Audio over IP – Take a Lesson from Radio
By Martin Dyster on Sep 22, 2015 12:00:00 AM
Even as AES67 levels the playing field in the broadcast space for Audio over IP (AoIP), there is still reluctance within the television industry to fully embrace it. We should take a cue from our brothers and sisters in radio who have adopted AoIP with open arms. Many in television think that as soon as you start talking about IP technology, it infers video over IP, and cannot see the benefits of AoIP. While video over IP still has a way to go before it reaches acceptance, that doesn’t mean that we need to wait to deploy AoIP. For decades, audio systems in broadcast facilities have been cumbersome and often over-engineered, but, that can change. Audio over IP has been tried and tested in the radio sector — these same solutions can be adapted for television.
Since radio is all about audio, and operates at a lower cost base, the technology for it has often been less expensive, yet still offers flexible functionality while ensuring quality audio. As a result of this cost consciousness and a willingness to embrace more efficient technology practices, radio has universally adopted standard Internet protocols such as Telos Alliance’s LiveWire (the industry’s first), ALC NetworX’s Ravenna and Audinate’s Dante, which allow interoperability between partnered manufacturers. AES 67 takes this a step further, bringing these and other similarly-motivated protocols under the umbrella of inter-operability. It allows the designer to take diverse products from different companies and create a wider ecosystem built around standards-based AoIP. This situation is entirely suitable for television, which, with its many diverse elements in play, means that those same protocols that first made their home in radio are gradually moving into the broadcast television space. Livewire+ mixing, routing and distribution has established itself at the core of many thousands of radio installations and is now being incorporated into products from the Telos Alliance’s television arm — Linear Acoustic. Lawo first used Ravenna within the Sapphire radio console, then introduced it into the mc2 line of television consoles. Wheatstone first implemented WheatNet-IP for its radio consoles and is now featured in its TV broadcast line, whilst Dante connectivity has been added to both SSL and Calrec television offerings. The list continues.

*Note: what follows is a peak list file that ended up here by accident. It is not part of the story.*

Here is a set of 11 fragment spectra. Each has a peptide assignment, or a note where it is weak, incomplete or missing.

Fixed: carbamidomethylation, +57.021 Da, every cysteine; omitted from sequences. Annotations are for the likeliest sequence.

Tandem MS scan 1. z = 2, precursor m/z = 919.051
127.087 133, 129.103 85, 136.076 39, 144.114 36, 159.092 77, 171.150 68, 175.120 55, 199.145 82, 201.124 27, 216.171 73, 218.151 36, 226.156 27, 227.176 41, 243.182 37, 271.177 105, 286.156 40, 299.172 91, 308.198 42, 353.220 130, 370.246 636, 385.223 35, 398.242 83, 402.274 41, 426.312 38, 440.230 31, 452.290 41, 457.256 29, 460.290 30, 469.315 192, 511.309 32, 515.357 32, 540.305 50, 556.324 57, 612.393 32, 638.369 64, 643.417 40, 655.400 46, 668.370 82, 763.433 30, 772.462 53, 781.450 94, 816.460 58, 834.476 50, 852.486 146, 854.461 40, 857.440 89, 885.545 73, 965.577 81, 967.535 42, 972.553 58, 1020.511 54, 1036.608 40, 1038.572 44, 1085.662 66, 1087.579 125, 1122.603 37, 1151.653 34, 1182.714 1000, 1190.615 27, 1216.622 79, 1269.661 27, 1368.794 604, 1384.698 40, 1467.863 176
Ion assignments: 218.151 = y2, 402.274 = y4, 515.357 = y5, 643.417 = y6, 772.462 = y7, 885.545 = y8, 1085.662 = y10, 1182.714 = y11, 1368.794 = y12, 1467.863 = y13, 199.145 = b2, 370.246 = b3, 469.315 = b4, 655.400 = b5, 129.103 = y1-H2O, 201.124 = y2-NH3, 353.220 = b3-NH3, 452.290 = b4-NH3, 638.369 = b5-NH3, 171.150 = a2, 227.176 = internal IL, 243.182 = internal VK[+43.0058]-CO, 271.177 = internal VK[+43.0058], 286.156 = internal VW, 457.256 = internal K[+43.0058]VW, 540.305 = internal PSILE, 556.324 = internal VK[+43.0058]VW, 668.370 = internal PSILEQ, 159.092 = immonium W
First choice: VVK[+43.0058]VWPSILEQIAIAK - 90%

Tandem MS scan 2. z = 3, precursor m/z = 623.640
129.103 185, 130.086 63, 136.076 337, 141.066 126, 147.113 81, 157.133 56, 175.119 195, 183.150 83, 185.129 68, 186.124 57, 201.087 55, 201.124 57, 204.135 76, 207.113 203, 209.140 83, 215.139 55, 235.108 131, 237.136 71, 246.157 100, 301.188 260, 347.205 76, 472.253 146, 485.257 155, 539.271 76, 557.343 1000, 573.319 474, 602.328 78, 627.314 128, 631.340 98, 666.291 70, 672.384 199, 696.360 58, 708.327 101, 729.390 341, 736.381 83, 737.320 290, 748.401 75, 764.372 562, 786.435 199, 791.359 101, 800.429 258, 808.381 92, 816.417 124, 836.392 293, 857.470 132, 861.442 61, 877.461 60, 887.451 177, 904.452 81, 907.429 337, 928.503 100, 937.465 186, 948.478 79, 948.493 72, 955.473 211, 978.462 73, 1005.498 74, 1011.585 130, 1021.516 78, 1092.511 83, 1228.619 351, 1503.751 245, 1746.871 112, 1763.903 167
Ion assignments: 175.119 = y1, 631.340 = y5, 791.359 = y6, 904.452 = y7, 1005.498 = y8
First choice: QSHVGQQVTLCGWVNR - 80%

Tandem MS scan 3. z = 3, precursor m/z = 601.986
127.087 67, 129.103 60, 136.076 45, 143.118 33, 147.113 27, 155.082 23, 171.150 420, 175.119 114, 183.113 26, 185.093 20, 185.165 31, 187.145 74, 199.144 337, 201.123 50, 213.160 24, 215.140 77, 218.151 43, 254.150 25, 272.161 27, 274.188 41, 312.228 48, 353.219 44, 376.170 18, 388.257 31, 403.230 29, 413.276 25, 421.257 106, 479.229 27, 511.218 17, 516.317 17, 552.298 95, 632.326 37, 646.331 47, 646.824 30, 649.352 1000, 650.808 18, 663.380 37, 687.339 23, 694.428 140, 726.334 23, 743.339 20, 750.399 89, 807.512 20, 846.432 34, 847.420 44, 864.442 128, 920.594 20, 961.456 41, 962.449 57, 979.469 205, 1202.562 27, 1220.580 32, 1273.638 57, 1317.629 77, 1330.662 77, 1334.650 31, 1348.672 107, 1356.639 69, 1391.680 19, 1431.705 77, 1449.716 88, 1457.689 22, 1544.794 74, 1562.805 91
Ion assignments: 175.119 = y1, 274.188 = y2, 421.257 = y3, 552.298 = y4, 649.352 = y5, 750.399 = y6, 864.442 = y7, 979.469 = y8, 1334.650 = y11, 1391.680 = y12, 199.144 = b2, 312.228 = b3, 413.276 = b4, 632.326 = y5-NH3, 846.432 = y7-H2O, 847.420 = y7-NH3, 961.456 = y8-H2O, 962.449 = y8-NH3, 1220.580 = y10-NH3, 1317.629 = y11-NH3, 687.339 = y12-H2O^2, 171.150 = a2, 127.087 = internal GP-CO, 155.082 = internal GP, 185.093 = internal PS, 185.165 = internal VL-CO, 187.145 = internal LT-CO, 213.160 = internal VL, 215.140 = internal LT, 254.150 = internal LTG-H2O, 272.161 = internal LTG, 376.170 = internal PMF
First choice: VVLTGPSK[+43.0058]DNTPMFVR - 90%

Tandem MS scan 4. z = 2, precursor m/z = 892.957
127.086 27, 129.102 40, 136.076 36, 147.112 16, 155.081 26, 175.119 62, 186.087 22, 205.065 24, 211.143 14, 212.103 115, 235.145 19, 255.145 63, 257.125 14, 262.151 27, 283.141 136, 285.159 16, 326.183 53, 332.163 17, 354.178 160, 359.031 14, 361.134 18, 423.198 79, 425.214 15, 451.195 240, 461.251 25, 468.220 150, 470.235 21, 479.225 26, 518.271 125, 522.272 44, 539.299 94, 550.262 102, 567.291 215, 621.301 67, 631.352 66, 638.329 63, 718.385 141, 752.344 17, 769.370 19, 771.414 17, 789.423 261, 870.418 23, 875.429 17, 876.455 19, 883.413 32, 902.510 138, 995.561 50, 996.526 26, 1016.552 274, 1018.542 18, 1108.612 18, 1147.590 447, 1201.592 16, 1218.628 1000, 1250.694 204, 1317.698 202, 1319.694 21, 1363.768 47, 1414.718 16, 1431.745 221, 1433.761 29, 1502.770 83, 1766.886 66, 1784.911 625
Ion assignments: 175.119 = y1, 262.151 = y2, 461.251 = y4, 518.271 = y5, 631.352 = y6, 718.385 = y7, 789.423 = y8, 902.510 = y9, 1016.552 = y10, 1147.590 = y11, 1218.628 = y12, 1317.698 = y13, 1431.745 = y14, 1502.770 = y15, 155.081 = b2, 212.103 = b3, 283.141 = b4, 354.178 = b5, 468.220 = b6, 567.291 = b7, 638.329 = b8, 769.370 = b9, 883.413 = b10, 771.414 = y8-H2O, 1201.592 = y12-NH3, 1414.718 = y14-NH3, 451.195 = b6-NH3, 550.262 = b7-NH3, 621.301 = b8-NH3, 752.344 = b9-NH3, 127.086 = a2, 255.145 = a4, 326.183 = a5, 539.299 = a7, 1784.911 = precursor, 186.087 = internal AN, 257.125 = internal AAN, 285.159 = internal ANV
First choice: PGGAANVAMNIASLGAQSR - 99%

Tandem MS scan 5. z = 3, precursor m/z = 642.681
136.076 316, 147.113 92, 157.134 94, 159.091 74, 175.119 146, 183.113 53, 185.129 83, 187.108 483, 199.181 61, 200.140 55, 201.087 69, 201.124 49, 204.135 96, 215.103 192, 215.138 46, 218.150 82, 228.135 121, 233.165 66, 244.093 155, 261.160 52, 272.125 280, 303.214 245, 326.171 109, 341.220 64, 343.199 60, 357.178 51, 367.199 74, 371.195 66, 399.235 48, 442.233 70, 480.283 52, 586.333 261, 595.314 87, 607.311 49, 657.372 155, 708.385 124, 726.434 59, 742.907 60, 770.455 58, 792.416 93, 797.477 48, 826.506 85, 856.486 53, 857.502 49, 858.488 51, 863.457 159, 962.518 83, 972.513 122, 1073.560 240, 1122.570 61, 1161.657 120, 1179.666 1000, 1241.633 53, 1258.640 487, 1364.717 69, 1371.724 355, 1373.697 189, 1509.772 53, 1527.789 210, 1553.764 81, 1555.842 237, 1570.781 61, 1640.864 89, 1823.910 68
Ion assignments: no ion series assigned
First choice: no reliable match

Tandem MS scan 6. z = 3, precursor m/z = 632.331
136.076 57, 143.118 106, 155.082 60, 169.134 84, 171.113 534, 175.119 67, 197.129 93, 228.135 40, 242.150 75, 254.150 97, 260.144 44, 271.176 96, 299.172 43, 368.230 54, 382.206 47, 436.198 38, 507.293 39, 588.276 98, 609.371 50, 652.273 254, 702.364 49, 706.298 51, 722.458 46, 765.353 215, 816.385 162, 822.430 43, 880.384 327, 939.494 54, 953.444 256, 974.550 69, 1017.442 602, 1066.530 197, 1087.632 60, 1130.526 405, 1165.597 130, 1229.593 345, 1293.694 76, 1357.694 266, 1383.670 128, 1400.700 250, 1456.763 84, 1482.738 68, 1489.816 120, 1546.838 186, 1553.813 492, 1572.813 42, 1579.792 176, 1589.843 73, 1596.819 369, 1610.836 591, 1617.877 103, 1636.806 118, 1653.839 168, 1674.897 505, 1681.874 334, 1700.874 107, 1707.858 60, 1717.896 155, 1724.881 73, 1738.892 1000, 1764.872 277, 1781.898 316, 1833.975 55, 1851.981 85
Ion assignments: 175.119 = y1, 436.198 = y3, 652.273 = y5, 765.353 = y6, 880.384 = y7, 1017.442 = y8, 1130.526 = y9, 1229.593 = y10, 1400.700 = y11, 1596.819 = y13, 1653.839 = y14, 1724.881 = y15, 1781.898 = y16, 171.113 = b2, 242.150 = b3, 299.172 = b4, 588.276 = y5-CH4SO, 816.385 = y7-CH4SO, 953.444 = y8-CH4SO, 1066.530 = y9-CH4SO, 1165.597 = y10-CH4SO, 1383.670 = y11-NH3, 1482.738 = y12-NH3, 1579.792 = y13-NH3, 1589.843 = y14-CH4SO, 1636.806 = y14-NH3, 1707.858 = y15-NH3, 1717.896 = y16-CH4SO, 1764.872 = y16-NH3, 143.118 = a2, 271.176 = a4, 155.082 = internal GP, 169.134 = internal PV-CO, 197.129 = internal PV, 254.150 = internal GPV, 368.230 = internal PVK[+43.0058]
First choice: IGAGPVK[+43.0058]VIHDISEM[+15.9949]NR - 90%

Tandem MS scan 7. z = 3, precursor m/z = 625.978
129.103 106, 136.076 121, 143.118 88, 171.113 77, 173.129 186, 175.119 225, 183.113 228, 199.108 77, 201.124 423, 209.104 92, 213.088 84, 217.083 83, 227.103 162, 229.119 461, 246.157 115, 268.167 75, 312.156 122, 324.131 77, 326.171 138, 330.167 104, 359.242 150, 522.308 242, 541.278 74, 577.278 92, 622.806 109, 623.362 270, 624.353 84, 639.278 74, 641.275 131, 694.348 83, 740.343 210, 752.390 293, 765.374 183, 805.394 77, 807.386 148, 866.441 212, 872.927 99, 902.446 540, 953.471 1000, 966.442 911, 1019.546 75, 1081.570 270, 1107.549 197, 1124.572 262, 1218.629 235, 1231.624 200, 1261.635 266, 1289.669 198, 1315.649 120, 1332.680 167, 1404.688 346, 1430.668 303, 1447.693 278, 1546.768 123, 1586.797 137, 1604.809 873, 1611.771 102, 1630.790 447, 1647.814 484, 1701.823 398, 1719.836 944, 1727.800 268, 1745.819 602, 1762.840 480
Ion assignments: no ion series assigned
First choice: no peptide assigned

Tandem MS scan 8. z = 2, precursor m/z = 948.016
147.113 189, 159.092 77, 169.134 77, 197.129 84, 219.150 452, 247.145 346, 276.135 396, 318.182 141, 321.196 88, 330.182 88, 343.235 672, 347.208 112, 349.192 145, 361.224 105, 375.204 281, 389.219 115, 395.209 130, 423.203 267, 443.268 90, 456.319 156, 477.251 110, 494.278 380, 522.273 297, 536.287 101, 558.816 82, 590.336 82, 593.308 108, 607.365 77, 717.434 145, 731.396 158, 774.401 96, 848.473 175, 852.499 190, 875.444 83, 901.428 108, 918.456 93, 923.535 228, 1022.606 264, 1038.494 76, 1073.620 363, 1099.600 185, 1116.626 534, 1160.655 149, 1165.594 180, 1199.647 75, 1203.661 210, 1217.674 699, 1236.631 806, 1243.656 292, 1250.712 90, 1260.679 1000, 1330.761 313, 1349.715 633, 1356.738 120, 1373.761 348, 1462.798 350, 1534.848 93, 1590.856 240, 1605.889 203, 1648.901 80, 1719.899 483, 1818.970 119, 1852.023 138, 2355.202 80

Despite mature offerings at its fingertips, television has yet to fully grasp the true potential of AoIP. Right now, audio over IP tends to be used as a point-to-point replacement for MADI as opposed to the efficient and flexible distributed networked architecture that multicast routing enables. This is a concept that with careful planning and informed choices can replace the baseband system components where audio is separated from video. There is equipment out there now designed to convert baseband audio to/from IP de-embed/re-embed from SDI directly to an AoIP stream. In addition there are also proven routing control platforms that coupled with advances in mixing consoles and intercom, make an ‘AoIP for television’ ecosystem an achievable reality.
The true benefit of an AoIP audio system deployed within a television broadcast infrastructure becomes more apparent when considering the possibility for converging the subsystems that would otherwise have remained separate. By bringing together telecommunications, intercom, in-studio audio and external audio into one system, you dramatically decrease the number of physical interconnections, cabling, patching, routing, distribution and terminal hardware. The emergence of agnostic IP stream control and routing makes the management of IP audio simple and coherent. No longer are intercom feeds tied up to their own matrix, nor does program audio need to be routed independently for both on-air and in-studio feeds. Access becomes open and devolved and the concept of role-specific signal paths are flattened. Everything is just ‘audio’. —low latency, program quality, 24 bit multi-channel sound. Networking topology also opens up significant advantages for future growth and expansion, since additional IP components require just bandwidth and a spare port on the switch to become part of the system.
As high-speed wide area networks with better performance, lower cost and high reliability have come online, erasing the difference of local versus remote audio has become reality. Tapping into the technologies and lessons learned from radio can help smooth television’s move to AoIP. Radio has already gotten over the biggest hurdles by creating audio protocols that provide broadcast-ready signals with near zero-latency as well as pushing for a standardization of protocols between manufacturers. We can expand upon radio’s roadmap to help to bring all audio within the workflow into the IP realm.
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